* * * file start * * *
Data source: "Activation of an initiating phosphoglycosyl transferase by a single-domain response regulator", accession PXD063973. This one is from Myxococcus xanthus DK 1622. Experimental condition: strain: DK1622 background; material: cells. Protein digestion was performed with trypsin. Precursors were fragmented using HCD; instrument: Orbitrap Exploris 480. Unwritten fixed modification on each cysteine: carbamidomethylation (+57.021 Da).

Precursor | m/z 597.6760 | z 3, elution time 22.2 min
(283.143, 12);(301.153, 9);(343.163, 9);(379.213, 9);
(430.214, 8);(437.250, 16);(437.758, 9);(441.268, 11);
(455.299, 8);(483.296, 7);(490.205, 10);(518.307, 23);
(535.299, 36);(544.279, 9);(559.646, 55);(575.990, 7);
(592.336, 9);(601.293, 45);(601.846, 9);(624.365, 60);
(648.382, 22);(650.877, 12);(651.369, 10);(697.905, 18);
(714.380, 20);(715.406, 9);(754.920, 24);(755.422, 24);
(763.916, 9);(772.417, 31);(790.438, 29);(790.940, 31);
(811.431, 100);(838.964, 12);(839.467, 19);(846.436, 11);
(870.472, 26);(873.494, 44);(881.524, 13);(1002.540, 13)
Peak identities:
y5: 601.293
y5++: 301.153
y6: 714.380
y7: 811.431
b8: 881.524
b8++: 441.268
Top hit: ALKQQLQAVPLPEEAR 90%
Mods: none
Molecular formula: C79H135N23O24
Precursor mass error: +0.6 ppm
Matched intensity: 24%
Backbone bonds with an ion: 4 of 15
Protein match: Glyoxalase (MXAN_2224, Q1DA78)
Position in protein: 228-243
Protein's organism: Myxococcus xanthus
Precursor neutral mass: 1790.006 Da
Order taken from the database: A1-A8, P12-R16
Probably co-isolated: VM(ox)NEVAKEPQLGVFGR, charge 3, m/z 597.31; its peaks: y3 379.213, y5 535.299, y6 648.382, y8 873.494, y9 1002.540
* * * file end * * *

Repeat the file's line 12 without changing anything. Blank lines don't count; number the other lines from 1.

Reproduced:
(870.472, 26);(873.494, 44);(881.524, 13);(1002.540, 13)